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Art & Life with Joe DeSoto

Today we’d like to introduce you to Joe DeSoto.

Joe, please kick things off for us by telling us about yourself and your journey so far.
I started acting in Middle School. My first play was the all-too-bloody-for-eighth-grade Macbeth by William Shakespeare. I fell in love with performing and continued drama classes through high school and into college. I attended USC’s School of Dramatic Arts. There, I became fascinated with clowning, watching countless YouTube clips of Cirque du Soleil and the like. Two years after graduating, I started taking clowning classes with John Gilkey, one of the very clowns I used to watch videos of. After about a year, I decided to switch gears from acting to start pursuing a career in clowning (I can feel my father rolling his eyes as I type those very words). Since then, I’ve performed in circuses around the country, including Pirates Voyage in Myrtle Beach South Carolina, Cirque de la Mer in Sea World San Diego, and most notably the Farewell Tour of Ringling Bros. and Barnum & Bailey Circus. I had the great honor of being one of the last six clowns to ever perform with century-old circus. Today, I’m continuing to clown, both as a performer and a creator. I’m the newly appointed Artistic Director of Four Clowns Theatre Company here in Los Angeles. The company is a great outlet for myself and fellow theatre-centric clowns to create pieces of storytelling that intimately involves the audience and keeps them laughing throughout.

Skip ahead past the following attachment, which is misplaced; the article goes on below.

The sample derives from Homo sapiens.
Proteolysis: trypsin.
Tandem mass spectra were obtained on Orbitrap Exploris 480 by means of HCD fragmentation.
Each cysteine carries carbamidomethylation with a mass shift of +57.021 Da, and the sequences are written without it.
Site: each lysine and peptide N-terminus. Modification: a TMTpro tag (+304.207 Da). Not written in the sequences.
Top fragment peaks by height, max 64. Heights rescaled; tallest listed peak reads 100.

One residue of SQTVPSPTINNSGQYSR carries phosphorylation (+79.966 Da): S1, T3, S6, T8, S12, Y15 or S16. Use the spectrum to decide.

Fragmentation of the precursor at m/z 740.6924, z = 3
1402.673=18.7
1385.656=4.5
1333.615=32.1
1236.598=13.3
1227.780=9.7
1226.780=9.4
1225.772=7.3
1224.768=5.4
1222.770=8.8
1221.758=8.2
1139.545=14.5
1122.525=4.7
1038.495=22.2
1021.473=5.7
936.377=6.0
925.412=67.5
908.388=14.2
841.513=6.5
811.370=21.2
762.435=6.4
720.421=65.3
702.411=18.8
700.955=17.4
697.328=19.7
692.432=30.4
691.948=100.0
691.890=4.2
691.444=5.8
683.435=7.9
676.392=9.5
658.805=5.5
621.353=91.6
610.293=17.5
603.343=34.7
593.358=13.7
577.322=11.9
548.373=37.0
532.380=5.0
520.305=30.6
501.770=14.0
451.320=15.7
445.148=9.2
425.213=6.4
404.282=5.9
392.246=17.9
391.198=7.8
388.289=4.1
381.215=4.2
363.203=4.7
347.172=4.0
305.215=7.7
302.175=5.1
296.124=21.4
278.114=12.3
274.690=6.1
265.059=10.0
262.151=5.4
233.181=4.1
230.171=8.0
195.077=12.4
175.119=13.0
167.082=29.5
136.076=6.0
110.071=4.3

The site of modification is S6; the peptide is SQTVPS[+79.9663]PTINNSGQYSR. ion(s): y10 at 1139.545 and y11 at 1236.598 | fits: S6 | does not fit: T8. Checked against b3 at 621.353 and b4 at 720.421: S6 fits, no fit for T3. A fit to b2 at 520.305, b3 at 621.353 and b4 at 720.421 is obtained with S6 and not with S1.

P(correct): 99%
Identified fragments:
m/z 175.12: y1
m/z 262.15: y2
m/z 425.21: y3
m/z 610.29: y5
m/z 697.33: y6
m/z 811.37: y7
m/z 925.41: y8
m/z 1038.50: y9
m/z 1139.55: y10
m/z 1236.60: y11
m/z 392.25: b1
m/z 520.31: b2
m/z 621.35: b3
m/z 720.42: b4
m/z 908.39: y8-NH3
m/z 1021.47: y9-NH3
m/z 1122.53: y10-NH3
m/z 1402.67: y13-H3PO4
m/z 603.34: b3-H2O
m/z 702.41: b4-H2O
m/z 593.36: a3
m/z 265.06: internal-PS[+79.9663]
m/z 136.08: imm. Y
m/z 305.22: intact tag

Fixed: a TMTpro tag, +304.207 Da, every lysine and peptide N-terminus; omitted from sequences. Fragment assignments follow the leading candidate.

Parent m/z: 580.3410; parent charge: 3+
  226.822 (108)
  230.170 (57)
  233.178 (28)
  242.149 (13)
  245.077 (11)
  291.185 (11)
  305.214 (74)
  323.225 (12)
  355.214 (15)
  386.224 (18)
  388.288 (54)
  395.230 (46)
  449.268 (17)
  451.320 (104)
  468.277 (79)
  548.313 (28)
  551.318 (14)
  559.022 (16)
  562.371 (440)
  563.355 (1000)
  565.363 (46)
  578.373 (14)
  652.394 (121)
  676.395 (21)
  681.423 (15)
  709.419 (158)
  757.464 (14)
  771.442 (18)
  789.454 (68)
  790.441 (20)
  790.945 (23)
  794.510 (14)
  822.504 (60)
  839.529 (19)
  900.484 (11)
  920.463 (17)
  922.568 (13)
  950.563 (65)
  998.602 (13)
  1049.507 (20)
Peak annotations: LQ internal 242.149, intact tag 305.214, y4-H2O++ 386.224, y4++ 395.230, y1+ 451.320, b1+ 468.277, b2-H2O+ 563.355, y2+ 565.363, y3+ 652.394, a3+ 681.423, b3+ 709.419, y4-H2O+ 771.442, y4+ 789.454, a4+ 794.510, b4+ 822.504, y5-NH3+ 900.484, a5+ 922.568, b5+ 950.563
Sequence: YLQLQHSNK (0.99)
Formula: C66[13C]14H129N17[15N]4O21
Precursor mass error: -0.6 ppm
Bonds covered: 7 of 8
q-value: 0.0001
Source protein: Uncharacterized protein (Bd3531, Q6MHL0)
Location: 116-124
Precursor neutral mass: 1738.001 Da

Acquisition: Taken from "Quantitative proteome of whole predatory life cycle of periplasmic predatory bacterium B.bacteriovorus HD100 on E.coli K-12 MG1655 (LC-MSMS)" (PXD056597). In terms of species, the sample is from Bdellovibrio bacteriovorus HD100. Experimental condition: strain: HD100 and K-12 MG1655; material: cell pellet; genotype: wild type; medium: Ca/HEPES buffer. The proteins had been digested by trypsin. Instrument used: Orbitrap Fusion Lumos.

Can you give our readers some background on your work?
I love to inspire laughter. In any way and by any means necessary. In my day to day, I like to keep myself and others smiling. And certainly in most of the art I create, there’s an underlying goal of what will make someone laugh, brighten their day, or simply make them smile? I feel that life is simply too short to forget to have fun. The culture of our world, especially here in America, is so work-centric. To me, clowning is a way to force the audience to enjoy themselves. When it comes down to it, clowning is incredibly stupid. It’s a huge waste of time. To watch someone struggle to peel a banana, then struggle even more to eat it, then throw the peel on the ground and trip on it? Absolutely pointless. But this is the genius of clown. We are all stupid. Some of us are just better at hiding it. When I perform, I want to have so much fun, in the way that we used to when we were kids, that the audience feels jealous and simply must have fun with me (if only out of spite).

In your view, what is the biggest issue artists have to deal with?
As much as I hate to say it: funding. For most independent artists and artistic companies, producing shows can be unbearably challenging, and this is mostly because of how hard it can be to turn a profit. Shows cost money. And at least here in LA, it can be difficult to get and maintain an audience base. Entertainment as an entity has sort of oversaturated the market. There’s so much to see on TV, in movie theatres, online… And then when it comes to live entertainment, you have the challenge of convincing the audience that it’s worth leaving the couch to see clowns do Hamlet. It’s not impossible, just difficult. And near impossible to do without funding.

What’s the best way for someone to check out your work and provide support?
Currently, I perform as a vaudevillian clown in a raunchy cabaret called Teatro Martini in Buena Park, CA. Four Clowns also regularly produces shows in the summertime as part of the Hollywood Fringe Festival. You can learn more about the company and upcoming shows at

Contact Info:

  • Website:
  • Email:
  • Instagram: jojodesoto

Image Credit:
Photos taken by Joe DeSoto or Four Clowns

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